Monday, January 9, 2012
The Inland Revenue Authority of Singapore (IRAS) has published a revised version of its e-guide on the income tax treatment of trusts, following the several new provisions included in the Income Tax Act (ITA) after the publication of its first e-guide on this topic in 2006.
In the e-guide, the IRAS points out that, currently, the ITA has specific provisions that deal with the tax treatment of various types of trusts, including real estate investment trusts, approved unit trusts, foreign trusts, and registered business trusts. It is confirmed that the tax treatment of trusts which is specifically provided in the ITA will continue to be governed by the latter’s respective provisions.
It is pointed out that the ITA provides that the income of a trust is the statutory income of the trustee and is chargeable to tax on the trustee. Where a beneficiary is entitled to the trust income or a share of it, the beneficiary may be taxed on the entitlement, and allowed a credit for tax already imposed at the trustee level.
On the other hand, the IRAS may also agree not to charge the trustee with any tax on the trust income to which the beneficiary is entitled, and subject the beneficiary to tax on the distribution received (“tax transparent treatment”).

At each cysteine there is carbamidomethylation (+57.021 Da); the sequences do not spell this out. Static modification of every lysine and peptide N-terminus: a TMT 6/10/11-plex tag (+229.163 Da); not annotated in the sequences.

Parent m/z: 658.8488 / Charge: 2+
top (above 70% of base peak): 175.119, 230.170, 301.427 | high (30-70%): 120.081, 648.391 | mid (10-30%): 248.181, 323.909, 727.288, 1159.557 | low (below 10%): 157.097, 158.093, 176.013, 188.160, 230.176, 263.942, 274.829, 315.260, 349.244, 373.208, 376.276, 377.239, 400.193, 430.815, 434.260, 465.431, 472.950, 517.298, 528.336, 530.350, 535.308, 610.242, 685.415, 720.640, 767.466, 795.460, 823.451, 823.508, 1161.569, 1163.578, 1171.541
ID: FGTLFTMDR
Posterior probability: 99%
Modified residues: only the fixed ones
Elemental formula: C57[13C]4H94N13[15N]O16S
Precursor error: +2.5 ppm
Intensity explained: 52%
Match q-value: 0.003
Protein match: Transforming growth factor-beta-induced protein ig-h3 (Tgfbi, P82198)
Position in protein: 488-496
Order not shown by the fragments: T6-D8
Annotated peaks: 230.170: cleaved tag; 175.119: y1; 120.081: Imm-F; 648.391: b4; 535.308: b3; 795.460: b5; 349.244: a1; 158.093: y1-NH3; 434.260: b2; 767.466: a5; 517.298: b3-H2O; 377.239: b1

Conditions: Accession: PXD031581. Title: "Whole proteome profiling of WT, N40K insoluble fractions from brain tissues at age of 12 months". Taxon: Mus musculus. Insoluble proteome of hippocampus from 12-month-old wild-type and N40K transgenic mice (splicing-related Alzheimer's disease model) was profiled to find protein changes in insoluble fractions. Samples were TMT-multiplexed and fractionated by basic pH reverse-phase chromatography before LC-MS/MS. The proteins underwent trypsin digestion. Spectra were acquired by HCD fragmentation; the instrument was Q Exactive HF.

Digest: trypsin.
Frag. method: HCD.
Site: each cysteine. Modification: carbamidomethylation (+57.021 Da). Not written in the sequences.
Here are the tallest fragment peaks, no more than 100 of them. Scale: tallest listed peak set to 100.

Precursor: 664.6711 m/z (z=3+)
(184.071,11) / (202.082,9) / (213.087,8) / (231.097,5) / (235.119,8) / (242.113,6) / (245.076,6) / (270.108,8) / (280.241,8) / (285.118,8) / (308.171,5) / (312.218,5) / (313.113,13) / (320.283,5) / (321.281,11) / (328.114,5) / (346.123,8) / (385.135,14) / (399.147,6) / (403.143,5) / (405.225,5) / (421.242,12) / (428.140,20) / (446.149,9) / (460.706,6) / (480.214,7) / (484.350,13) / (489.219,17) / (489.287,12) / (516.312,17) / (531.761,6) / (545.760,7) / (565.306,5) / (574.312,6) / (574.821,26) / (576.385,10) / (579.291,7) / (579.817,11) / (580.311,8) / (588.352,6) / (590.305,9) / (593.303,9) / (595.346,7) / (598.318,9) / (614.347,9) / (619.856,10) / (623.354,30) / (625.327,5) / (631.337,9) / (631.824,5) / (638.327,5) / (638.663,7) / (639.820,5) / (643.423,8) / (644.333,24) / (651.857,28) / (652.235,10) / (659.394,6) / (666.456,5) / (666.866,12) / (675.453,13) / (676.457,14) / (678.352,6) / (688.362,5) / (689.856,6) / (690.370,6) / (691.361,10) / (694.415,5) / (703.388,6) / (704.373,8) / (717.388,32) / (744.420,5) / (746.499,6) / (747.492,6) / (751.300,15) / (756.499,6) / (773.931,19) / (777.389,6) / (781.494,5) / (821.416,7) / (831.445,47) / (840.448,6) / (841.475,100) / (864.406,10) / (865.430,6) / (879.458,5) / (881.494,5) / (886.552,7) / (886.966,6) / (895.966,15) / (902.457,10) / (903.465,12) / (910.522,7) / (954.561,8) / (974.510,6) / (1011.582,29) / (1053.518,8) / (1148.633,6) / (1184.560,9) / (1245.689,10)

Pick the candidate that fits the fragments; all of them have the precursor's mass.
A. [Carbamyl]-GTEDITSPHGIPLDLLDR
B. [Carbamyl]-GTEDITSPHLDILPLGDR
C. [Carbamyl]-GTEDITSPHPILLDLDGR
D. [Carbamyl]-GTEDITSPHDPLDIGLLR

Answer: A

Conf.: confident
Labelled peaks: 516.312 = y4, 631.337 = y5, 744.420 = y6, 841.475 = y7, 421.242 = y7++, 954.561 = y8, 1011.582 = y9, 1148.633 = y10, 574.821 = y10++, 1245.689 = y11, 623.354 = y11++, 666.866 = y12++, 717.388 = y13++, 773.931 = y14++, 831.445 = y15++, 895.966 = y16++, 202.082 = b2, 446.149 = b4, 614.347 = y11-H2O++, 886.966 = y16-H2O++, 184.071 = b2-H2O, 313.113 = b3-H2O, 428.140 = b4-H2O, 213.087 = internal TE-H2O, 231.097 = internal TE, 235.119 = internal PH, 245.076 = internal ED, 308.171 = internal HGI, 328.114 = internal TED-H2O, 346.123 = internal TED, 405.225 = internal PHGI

The e-guide confirms the changes made to the tax treatment of trusts following questions that were raised in the past. For example, there were requests for the extension of concessions and exemptions currently available to various income types derived directly by taxpayers to trust distributions received by beneficiaries.
The first change therefore enables such beneficiaries, who are residents of Singapore and entitled to the trust income, to be accorded the concessions, exemptions and foreign tax credits as if the beneficiaries had received the trust income directly. The IRAS employs the tax transparency treatment such that no tax is imposed at the trustee level and the beneficiaries are subject to tax on the distributions received.
While trusts are increasingly being employed as vehicles to carry on trade or business, it was also considered necessary, from a policy viewpoint, to harmonize the tax treatment of trusts used for such purposes with that of a company.
A second change in the e-guide therefore ensures that the income from a trade or business carried on by the trustees is subject to a final tax at the trustee level. Distributions made out of such income are in the nature of capital and are not subject to any further tax in the hands of the beneficiaries.